Germany’s Russia Policy: Comparative Perspectives and Consequences for Transatlantic Relations
With Russia massively intervening in the internal affairs of Ukraine and the harsh rhetoric coming from the United States, it seems as if these two old adversaries are re-establishing the old East-West conflict of the Cold War era. But the question for Germany has become whether it can follow its moral compass, protect its economic interests, and negotiate a strong transatlantic response with the U.S in order to manage the conflict.
DAAD/AGI Research Fellow Dr. Hannes Adomeit presented his research on May 27, 2014, by elaborating on four key dimensions of the German position. First, he talked about the attitudes of the “main-stream” government, citing several interviews with German Chancellor Angela Merkel (CDU) and Foreign Minister Frank-Walter Steinmeier (SPD) in which they not only defended the utility of the current sanctions package against Russia but also called for a “new approach” that did not revert to the outdated containment ideals of the Cold War. The second dimension included the critics claiming that the sanctions were too soft on Russia, a view which is held by the majority of the German public. Dr. Adomeit explained via graphs how the Crimean crisis contributed to lowered German trust of Russia while simultaneously raising trust of the United States. The reason was most likely because “the big bear is on the loose,” as one of the participants said in the discussion, signifying Germans retreating to the transatlantic relationship in the face of Russian assertiveness. The third dimension is the camp of the so-called Russlandversteher, or more aptly the Putinversteher, who are sympathizers of Russian President Vladimir Putin, claiming that the annexation of the Crimea was “not such a big deal” and that interpretations of Russian “aggression” were exaggerated and that sanctions had gone too far. Members of this group are diverse, ranging from former SPD chancellors Helmut Schmidt and Gerhard Schröder, die Linke, NDP and AfD to economic leaders. The fourth dimension concerned the likely consequences the conflict in Ukraine on transatlantic relations. They would depend on two developments, the course of events on the ground and U.S. domestic politics.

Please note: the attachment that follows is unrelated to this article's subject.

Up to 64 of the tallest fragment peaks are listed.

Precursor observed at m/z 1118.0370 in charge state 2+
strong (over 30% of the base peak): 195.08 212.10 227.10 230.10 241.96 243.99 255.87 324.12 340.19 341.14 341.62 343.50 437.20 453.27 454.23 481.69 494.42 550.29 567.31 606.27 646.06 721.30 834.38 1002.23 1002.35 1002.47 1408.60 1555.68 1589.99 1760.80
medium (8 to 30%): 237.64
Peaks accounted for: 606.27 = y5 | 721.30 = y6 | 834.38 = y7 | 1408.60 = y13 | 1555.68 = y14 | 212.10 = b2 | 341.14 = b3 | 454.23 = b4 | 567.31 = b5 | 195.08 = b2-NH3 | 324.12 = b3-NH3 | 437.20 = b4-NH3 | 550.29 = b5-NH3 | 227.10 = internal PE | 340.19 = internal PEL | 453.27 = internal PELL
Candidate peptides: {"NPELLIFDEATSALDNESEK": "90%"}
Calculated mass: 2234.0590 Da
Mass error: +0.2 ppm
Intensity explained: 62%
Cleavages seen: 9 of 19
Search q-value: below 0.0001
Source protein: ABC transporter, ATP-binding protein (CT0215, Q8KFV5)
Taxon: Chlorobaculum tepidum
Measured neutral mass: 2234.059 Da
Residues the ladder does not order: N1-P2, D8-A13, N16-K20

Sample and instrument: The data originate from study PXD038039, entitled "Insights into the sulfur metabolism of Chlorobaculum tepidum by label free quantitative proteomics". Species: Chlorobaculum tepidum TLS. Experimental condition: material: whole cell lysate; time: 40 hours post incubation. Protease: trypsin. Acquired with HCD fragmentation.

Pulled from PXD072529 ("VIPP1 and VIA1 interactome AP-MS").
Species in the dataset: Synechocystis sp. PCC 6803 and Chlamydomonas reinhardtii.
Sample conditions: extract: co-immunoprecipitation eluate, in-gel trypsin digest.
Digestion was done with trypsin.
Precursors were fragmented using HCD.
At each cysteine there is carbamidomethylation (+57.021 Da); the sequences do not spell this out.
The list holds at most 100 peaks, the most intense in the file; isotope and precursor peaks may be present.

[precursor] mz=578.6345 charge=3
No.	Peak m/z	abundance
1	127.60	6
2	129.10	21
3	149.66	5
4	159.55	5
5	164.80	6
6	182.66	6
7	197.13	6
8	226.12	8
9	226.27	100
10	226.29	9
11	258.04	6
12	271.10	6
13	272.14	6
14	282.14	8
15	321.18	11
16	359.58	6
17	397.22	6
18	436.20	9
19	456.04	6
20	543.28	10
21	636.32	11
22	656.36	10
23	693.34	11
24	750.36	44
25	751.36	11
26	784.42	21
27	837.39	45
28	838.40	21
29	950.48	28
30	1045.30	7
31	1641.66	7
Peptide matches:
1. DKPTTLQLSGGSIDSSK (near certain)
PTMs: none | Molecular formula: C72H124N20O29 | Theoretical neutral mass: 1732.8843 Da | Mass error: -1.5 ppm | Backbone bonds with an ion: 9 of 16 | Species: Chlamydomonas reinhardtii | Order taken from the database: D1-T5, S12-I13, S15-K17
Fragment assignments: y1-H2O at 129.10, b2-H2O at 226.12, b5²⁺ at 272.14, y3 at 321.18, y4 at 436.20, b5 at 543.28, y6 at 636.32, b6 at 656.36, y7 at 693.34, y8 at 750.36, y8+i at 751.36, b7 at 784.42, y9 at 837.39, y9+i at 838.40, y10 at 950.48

The ensuing discussion ranged broadly from historical Ostpolitik, potential spill-over of Russian interventionism in eastern Ukraine to Transnistria (Moldova), and the effect of sanctions on the ongoing Energiewende. At the end of the session, two questions were posed concerning future relations: how will the changing composition of Brussels and Washington affect responses to this crisis, and can a coherent transatlantic policy be formulated despite changes in government? Only time will tell if the United States and Germany can overcome significant domestic and international political hurdles and construct a strong, coherent, and politically responsible transatlantic response to renewed Russian assertiveness.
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